Operation At Ease opens the door to first responders
When comedian and former “Daily Show” host Jon Stewart spoke up about the needs of 9/11 first responders last year, he inspired more than the House Judiciary Committee.
“You just assume that they’re taken care of, [that] our government and our country will take care of them. To find out that that wasn’t the case was like ‘I guess we did forget [about 9/11],’” said Joni Bonilla, the founder of Operation At Ease.
OAE is known for pairing veterans suffering from post-traumatic stress disorder with rescue dogs from shelters around the Capital Region. From their Rotterdam headquarters, trainers help veterans work with their dogs to become registered service dogs and emotional support dogs.
This year, OAE is opening its programs to first responders, including dispatchers, firefighters, paramedics, police officers, and others.
“Anybody that just runs in when we run out,” Bonilla said, adding, “We have to take care of the paramedics, the firemen and women, police officers, [etc].”
While many have come to expect veterans to have PTSD, according to Bonilla, people often overlook first responders who also experience trauma on a day-to-day basis. Whether they’re pulling injured community members out of a car wreck, responding to a burglary call or to a security threat at a local school, these experiences can cause symptoms of PTSD.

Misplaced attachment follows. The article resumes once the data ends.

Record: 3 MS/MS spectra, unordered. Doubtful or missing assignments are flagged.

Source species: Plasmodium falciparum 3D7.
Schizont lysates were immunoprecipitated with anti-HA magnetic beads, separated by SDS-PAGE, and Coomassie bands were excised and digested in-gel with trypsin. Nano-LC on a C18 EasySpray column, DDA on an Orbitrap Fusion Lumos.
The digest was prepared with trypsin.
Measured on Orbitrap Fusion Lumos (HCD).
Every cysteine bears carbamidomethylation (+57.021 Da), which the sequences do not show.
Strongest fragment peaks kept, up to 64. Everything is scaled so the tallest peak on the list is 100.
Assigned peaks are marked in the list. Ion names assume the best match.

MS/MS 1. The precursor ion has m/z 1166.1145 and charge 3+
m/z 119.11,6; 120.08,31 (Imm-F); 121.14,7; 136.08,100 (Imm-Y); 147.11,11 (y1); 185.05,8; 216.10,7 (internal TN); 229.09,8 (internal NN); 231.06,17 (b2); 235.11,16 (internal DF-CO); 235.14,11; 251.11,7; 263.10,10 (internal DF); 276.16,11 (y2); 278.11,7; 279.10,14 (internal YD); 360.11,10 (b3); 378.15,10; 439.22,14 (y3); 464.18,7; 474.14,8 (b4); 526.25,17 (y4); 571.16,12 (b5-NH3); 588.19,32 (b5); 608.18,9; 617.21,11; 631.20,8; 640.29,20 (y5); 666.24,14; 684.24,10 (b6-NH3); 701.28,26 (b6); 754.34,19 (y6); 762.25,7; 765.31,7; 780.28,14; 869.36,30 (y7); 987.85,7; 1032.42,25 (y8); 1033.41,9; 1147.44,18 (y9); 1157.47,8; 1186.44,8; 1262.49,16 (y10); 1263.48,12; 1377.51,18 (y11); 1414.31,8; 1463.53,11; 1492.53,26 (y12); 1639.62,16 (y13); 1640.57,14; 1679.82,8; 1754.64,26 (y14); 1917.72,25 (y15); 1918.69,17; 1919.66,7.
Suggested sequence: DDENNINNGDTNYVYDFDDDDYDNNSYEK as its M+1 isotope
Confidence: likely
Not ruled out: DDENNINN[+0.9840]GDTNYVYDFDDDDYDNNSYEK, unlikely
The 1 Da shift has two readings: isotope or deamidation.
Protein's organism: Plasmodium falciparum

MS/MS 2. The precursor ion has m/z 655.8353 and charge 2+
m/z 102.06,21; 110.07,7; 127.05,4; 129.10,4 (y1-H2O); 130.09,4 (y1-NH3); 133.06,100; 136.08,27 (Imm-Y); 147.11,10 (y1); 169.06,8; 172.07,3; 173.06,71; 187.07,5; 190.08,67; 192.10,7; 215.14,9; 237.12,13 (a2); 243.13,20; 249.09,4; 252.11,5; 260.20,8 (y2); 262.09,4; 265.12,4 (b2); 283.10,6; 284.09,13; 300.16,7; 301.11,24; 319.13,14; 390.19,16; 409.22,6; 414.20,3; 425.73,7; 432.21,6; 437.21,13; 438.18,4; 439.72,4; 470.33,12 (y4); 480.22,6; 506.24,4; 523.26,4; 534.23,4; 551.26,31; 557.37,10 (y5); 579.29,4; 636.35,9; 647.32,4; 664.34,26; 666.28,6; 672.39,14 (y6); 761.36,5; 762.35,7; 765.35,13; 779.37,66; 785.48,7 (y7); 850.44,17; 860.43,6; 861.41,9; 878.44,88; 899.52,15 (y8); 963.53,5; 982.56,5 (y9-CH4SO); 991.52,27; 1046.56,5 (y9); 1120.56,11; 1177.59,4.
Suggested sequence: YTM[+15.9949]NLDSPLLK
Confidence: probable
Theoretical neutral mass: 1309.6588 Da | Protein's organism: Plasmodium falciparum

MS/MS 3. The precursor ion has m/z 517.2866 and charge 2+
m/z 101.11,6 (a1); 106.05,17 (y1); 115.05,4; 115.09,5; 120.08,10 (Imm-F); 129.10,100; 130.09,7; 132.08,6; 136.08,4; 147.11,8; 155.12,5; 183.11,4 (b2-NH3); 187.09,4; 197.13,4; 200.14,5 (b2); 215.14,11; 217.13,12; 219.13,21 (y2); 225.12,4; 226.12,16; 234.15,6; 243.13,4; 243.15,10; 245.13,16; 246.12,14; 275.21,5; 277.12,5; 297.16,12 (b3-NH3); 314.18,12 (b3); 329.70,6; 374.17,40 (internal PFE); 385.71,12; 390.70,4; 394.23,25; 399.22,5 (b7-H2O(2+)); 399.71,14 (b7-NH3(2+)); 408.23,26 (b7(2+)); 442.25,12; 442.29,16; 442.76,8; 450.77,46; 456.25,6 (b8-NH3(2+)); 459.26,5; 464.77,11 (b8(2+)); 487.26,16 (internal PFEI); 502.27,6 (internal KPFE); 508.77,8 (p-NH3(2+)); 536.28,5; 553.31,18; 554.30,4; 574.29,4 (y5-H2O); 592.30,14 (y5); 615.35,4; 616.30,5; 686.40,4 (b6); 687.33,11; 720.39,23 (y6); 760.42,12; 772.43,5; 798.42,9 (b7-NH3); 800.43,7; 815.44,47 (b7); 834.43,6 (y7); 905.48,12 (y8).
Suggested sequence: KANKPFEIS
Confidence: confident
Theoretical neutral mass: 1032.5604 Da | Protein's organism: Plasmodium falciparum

It’s why Bonilla and her team wanted to open up their programs to all first responders.
Those who apply for OAE’s programs, which include service dog training and emotional support dog training, will be placed in an orientation group with fellow first responders.
“Our goal is we want to keep first responders together just like our veterans are together because they’re two separate lifestyles. We appreciate that, and we always want to make sure that everybody in our classes is comfortable and can relate to each other,” Bonilla said.
The initial orientation for first responders starts on Monday, April 6. Those interested should fill out an application at operationatease.org and check OAE’s Facebook page (Operation at Ease, Inc) for more information.
There’s no cap on how many first responders OAE will accept into the program.
“We just take on whoever applies. The goal is always to break the norm of that long waiting list. The waiting list for service dogs is three to five years and we cut it down to months. As long as they get their application in, we’re ready to help them,” Bonilla said.
“As they come, we’ll grow. That’s one great thing about OAE, is since we’ve started it’s always just organically taken care of itself. We have such great support from the community. Everybody believes in us and stands behind us. So there’s nothing telling me that we won’t get the same kind of support for this as well. We just have to take care of each other.”